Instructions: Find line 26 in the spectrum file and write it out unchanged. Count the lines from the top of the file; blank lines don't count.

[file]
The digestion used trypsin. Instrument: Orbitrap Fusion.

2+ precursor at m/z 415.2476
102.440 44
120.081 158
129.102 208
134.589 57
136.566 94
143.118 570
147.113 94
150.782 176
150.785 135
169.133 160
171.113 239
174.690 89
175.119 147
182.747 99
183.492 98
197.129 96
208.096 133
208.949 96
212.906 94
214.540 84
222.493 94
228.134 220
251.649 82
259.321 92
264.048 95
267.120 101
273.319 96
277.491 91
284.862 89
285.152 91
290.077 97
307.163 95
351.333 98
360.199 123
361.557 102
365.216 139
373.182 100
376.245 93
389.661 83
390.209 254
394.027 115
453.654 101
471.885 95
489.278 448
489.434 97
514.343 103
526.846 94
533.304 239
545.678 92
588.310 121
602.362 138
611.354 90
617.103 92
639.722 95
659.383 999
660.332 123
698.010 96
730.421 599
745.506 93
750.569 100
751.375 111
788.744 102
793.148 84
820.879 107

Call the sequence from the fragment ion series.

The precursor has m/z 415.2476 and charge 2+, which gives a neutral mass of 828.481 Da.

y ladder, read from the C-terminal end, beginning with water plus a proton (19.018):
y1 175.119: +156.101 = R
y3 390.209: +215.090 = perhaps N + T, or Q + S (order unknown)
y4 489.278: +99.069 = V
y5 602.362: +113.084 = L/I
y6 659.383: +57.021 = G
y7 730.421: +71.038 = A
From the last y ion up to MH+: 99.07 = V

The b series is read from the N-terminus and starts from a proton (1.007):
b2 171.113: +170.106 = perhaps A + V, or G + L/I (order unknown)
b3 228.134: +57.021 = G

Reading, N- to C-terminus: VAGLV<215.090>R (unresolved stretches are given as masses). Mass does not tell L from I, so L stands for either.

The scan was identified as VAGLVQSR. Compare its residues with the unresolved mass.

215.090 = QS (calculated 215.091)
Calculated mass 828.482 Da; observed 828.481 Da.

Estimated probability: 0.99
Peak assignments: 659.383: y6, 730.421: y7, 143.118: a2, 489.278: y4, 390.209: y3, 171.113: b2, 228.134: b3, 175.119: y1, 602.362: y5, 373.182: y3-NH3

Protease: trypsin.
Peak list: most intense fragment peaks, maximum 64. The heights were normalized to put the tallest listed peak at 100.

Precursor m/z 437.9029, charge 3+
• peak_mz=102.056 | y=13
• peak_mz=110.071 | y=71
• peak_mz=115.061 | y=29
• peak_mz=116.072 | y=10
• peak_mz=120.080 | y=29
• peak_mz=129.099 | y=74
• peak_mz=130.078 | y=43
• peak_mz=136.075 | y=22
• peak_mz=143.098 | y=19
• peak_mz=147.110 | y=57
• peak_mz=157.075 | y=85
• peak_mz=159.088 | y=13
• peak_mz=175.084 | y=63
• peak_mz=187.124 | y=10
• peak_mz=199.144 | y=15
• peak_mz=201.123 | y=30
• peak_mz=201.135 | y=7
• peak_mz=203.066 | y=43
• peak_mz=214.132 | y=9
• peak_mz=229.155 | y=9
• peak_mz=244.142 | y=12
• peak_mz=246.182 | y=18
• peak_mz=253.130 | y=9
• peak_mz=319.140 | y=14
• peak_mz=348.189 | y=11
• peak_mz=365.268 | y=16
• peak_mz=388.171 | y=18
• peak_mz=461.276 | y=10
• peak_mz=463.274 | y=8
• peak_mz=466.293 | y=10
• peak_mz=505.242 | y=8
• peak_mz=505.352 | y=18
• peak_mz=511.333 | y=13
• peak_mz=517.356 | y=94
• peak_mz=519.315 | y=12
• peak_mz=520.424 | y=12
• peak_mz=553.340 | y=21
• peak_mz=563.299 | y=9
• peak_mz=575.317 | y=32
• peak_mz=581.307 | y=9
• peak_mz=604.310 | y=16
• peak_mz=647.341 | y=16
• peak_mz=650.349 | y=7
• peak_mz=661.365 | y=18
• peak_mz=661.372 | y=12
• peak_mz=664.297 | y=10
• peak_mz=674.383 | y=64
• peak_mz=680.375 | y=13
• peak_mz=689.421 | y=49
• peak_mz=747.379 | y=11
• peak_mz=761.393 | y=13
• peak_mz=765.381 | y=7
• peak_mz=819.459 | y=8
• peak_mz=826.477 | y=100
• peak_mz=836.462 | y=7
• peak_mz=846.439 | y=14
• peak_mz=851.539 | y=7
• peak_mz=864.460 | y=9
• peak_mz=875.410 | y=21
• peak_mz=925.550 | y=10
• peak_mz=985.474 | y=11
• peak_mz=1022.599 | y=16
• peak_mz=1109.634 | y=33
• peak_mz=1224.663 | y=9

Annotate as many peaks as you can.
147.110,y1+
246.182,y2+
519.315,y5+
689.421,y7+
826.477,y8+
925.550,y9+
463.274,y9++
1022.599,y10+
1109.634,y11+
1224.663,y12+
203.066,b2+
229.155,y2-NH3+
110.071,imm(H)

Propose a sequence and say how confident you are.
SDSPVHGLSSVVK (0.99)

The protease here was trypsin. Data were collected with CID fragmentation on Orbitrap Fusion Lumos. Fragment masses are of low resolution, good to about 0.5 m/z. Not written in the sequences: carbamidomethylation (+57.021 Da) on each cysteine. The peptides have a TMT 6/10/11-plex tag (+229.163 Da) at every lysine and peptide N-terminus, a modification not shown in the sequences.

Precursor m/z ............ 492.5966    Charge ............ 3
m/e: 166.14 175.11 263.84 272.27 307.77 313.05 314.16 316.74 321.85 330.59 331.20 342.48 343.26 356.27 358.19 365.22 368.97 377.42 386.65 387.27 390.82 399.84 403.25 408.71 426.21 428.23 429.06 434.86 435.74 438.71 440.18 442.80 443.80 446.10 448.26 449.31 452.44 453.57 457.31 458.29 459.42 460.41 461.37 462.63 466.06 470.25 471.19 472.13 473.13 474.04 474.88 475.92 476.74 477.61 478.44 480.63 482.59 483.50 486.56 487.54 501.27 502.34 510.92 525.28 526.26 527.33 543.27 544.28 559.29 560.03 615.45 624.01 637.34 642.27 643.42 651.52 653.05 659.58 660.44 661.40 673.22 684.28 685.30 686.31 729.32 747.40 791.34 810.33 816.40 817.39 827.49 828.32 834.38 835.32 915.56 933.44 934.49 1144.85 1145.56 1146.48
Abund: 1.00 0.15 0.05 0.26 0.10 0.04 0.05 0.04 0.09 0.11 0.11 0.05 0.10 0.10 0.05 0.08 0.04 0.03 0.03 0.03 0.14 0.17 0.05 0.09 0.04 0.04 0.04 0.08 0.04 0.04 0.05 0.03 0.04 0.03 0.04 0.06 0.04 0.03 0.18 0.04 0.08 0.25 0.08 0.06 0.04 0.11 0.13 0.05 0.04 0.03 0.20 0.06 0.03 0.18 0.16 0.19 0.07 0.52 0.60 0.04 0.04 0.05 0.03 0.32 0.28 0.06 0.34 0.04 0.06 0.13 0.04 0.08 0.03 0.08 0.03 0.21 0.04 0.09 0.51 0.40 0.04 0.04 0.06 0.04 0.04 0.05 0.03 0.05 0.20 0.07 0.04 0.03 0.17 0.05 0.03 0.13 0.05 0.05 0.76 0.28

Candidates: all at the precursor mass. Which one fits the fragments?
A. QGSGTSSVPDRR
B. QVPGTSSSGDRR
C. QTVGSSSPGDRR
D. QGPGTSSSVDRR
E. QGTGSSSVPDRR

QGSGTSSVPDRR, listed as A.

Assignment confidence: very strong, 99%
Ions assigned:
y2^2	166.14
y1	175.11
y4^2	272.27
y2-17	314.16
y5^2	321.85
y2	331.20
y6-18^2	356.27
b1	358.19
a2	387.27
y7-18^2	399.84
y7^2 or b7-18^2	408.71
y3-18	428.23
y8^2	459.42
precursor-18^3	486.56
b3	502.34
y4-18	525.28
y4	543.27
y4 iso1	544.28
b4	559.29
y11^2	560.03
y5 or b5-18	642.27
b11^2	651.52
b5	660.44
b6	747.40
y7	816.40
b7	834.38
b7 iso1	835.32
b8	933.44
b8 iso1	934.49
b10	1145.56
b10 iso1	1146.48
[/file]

259.321 92